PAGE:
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title: 'Arizona republican. (Phoenix, Ariz.) 1890-1930, July 06, 1911, Page PAGE NINE, Image 9',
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Image provided by: Arizona State Library, Archives and Public Records; Phoenix, AZ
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THE ARIZONA REPUBLICAN, THURSDAY MORNING-, JULY 6, 1911.
FRANK SRIEBEL j
218 W. Washington St.
TEAS AND COFFEES
Call and see the Racy
cle, the best wheel
made. I carry a large
line of Racyeles, Bicy
cles and Bicycle Sup
plies. Repairing quick
The Bicycle Man.
25-27 East Adams.
The Racycle Store.
J French Kitchen Restaurant J3 j'
4- now under new management. JL
X, Everything newly changed and
serve better meals. Fancy Chi-
nese Noodles a specialty. Open 4
day and night at all hours. T
TOM'S FRENCH KITCHEN
No. 11 W. Washington St. j;
Country Homes and Ranch
Buildings a Specialty
PLANS AND ESTIMATES
without extra cost.
Residence 1101 W. Adame.
Touring Car J875
TORPEDO ..-r $J20
F. O B. Phoenix.
417 Treat Washington atrsat.
If You Want Your
R. C. JEREZ
Cornar Firat and Van Burcn
Streett. Phono, Overland 2721.
CES8POOL WORK a ap.cialty.
Eat the Best
The. market affords at the
29-31 South Center Street.
You Must Stop
FOR A COOL ROOM AND
A QUIET NIGHT8 REST.
THE WILLIAMS HOUSE
Send for Our List of
FIFTY CALIFORNIA PAPERS
You can Insert display
ads In the entire list for
FIVE DOLLARS AN INCH
DAKE ADVERTISING AGENCY
427 So. Main St.
LOS ANGELES. CAL.
12 Geary St
and WHOLESALE JOBBERS
J27 V.at Washington St.
High -Class Vaudeville
New People Every Week
HIGH CLASS MOVING
On Adams and First
i. Do you need a
Trunk, Suit Case
or Bag? If so,
come In and let
us show you ouc.
HT. .. I. .. 1
j5- veneer lumber In
all our better grades; make all our
own trunks and guarantee them to
wear better than you can buy else
433 W. Washington. Phono Red 8394.
Old Made Look Like New
If you have any cJd Jewelry
which you are ready to discard,
'take It down to Kosenzwulg
and havb It fixed up for a unall,
cost. Pins for Brooch: or Belt
6-1 E. Washington St.
For Business Lunch or
Dutch Lunch go to the
Harry Criswell, Mgr.
Are the Same As Those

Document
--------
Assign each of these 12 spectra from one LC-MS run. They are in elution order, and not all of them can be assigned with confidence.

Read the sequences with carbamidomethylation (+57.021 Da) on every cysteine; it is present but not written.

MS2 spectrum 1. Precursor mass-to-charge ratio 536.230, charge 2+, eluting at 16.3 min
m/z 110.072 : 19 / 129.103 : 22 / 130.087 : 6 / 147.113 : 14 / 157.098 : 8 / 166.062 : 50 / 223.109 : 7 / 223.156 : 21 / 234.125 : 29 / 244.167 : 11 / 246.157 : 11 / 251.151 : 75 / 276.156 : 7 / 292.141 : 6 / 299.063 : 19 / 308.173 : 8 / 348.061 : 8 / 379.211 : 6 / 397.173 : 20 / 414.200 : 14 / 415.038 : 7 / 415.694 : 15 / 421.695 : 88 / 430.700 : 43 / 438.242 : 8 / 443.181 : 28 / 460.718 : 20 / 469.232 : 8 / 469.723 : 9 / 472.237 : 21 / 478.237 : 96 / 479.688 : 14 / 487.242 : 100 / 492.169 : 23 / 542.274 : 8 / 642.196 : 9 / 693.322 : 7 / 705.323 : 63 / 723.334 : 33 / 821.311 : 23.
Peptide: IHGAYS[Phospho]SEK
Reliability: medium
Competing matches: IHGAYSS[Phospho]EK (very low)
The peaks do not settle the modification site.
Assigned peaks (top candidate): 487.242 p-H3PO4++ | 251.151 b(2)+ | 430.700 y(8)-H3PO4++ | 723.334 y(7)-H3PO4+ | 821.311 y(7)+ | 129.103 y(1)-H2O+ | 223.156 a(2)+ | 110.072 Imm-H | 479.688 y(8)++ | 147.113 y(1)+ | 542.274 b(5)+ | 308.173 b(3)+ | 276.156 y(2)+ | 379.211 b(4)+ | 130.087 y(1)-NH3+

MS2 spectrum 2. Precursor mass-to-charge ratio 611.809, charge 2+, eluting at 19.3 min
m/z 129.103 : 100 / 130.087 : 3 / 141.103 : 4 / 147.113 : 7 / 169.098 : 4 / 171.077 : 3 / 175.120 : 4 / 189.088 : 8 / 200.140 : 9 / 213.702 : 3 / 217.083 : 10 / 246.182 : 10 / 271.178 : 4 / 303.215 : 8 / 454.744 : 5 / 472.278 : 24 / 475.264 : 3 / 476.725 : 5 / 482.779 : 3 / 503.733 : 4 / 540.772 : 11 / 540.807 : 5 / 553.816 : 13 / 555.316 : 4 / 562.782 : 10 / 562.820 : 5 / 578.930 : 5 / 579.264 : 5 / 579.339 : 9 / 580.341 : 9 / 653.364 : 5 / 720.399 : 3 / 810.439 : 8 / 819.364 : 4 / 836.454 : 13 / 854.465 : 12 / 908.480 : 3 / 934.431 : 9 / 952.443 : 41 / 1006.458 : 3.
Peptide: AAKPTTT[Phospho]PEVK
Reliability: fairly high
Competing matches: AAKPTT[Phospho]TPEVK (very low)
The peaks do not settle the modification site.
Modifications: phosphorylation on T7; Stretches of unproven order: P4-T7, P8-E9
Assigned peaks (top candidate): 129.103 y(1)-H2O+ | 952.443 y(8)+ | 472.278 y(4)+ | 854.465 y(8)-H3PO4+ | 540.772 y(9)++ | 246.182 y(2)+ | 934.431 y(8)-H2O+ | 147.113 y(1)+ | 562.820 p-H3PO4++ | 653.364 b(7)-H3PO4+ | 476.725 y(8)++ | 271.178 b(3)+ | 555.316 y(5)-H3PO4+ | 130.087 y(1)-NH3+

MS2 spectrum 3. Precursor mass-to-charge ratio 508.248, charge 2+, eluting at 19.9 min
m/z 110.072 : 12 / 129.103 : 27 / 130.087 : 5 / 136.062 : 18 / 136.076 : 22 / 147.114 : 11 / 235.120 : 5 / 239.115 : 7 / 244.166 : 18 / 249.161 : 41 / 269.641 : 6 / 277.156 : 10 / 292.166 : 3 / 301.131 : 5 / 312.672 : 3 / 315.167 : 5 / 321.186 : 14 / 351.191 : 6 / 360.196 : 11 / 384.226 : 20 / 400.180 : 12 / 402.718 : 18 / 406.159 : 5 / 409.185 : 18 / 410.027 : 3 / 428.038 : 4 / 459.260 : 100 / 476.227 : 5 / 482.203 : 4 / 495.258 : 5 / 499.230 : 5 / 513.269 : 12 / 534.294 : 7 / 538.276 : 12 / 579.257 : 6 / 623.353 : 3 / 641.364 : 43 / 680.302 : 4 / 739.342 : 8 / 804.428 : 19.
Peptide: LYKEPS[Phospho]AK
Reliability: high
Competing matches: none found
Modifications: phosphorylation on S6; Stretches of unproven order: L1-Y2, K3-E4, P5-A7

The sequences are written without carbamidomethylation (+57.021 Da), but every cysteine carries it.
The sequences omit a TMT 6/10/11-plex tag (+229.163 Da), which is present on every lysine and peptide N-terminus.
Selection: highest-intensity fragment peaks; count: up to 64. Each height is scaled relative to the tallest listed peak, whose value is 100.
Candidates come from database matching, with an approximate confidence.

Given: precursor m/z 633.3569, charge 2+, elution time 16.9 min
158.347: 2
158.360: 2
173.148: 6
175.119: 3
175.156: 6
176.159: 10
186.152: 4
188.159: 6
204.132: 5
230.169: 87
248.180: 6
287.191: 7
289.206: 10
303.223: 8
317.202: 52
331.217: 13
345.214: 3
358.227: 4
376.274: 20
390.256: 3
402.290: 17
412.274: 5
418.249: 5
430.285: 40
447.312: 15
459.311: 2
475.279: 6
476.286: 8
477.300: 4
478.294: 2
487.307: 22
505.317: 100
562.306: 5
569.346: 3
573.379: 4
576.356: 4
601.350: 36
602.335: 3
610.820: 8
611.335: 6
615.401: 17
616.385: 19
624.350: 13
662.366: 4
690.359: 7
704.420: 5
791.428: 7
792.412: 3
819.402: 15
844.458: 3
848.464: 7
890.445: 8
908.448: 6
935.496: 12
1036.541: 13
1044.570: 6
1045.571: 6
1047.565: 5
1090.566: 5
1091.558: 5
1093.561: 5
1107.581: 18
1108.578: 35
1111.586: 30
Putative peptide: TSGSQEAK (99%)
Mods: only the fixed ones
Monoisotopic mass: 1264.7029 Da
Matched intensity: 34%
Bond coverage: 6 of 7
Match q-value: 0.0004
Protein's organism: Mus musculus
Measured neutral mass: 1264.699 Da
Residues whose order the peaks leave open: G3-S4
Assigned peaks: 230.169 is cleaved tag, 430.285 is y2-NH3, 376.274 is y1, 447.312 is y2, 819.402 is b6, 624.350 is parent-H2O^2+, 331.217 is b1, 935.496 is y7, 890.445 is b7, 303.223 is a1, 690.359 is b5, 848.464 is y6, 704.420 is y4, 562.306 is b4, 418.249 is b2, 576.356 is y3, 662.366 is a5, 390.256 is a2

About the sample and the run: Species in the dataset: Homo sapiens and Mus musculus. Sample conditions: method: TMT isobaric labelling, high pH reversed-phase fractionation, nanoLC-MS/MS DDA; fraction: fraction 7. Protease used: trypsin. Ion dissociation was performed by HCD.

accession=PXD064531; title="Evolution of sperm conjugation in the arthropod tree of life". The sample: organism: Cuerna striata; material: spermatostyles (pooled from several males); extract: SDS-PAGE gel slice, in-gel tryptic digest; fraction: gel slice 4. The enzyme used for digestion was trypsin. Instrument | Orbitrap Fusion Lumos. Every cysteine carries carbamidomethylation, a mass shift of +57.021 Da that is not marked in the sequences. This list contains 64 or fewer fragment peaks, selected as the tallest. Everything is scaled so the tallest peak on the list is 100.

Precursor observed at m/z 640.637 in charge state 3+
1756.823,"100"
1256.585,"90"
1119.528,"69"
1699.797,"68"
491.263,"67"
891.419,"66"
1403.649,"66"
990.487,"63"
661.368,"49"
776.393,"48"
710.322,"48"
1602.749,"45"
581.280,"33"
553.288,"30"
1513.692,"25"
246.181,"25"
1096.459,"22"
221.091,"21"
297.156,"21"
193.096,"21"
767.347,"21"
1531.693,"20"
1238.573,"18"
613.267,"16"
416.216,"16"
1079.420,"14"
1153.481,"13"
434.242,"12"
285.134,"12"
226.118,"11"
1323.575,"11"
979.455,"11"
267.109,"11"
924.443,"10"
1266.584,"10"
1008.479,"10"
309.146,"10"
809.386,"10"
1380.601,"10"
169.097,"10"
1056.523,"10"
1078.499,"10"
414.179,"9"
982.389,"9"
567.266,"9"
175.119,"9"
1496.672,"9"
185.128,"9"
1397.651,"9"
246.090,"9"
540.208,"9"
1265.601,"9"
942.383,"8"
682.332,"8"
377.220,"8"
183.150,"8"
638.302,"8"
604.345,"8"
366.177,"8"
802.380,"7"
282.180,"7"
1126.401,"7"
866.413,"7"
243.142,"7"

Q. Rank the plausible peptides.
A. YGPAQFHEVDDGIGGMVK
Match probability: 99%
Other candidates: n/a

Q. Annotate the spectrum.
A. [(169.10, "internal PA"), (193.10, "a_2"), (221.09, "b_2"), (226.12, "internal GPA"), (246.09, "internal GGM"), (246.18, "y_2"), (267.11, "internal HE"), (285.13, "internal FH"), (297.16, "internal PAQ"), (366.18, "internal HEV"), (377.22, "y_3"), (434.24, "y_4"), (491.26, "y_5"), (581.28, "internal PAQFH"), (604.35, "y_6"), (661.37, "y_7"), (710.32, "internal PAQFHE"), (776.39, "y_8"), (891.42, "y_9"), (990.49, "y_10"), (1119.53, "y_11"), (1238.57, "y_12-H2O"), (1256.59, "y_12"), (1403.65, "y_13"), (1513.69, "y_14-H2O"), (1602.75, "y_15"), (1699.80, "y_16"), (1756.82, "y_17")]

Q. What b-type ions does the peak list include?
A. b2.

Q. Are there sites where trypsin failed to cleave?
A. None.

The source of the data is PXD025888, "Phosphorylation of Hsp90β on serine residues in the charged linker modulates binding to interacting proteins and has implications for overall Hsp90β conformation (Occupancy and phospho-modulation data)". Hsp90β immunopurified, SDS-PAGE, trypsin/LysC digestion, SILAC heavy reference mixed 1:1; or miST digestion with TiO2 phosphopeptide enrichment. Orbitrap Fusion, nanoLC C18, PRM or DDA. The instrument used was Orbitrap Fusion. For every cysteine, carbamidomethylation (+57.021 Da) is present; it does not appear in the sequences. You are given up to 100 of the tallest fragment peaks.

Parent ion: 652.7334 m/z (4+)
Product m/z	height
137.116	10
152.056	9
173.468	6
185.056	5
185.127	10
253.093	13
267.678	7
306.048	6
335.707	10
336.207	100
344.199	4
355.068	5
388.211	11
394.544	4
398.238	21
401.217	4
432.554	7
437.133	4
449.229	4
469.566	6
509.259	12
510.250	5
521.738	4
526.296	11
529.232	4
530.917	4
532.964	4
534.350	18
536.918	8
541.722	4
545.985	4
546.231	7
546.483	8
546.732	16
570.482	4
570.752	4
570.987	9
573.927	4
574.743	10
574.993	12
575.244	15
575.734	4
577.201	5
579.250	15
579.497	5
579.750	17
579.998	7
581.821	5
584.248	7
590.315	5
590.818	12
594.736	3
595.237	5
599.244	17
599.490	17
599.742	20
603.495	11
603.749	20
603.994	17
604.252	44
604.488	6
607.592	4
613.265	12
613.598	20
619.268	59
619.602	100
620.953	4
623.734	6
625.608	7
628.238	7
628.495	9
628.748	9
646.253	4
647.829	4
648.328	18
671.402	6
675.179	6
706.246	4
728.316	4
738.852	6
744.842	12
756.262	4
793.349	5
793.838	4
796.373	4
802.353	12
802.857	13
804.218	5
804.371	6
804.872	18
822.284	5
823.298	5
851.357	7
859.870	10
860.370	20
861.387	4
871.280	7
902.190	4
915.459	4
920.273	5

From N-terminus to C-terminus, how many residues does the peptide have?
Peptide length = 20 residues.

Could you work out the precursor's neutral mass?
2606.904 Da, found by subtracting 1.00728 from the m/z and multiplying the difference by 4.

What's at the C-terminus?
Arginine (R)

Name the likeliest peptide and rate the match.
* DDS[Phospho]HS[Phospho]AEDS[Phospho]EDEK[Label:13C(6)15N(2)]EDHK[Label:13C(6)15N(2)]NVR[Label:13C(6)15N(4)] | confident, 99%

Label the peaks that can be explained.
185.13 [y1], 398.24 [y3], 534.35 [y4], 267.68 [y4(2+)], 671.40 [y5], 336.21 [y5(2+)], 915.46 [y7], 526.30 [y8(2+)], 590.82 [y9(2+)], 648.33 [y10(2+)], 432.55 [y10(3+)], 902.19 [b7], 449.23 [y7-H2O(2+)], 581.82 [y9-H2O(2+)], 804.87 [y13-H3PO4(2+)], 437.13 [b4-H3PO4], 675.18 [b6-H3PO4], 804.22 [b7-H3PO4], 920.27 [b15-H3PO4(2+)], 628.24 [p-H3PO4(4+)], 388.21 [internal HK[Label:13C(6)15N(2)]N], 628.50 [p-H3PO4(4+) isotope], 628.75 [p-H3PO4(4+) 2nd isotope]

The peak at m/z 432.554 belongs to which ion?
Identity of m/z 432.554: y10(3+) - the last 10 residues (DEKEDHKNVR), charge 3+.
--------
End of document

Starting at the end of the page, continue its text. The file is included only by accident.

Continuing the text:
ROSE BUGS IN THE GARDEN
Their Habits and Remedies
for Them Explained by-
gist in Annual Report
Entomologist Morrill of the Arizona
Hordticultural commission wild yes
terday that the Insect whieh-had been
doing damage In the alfalfa fields
was a species of thrlp.
lTom his various observations
aim experiments he eblieves It to be
the same tltsit did considerable dam
age to the peach, pear, plum and ap
ricot trees of the valley this vear.
damaging the crop to a considerable
extent and in some cases killing the
Its way of working is to begin
early. It ingratiates itself Into the
just opening leaf and blossom buds,
feeding upon them, particularly upon
tile pistils of the flowers, and in this
wa to a large extent denudes the
tree of both its foliage and fruit.
leaving it open to the scalding action
of the sun. This results always In,
damaging and in sometimes killing the
trie, to a largo extent destroying the
crop and retarding growth.
Naturally, the damage was not no
ticed until it was well under way.
when it required some examination to
determine what it might be and some
experimentation in a country where
the conditions are largely new and
where the treatment required is likely
to be equally so, and so practically
nothing could be done this year to
save the crop or prevent the ravages
of the insects to any appreciable de
gee. But tho examination which the en
tomologist immediately undertook
showed that the insect cause was not
a new one but one with which orv
chardists In other parts of the Tiiited
States are quite familiar, and his ex
periments showed that it could be
controlled very fairly by a nicotine
solution, not however, easy to make
and handle, and being thus warned of
what they have to contend with or
chardists nt this valley and Arizona
generally may be able to control It
very fairly in the future by strict and
early attention at leafing and bloom
ing time. A fact the blessing oi
which orchardists and farmers will
appreciate is that such visitations as
those of this year, on both alfalfa and
orchards, are rare, and due to in
creased numbers of the insect, which
is always with us.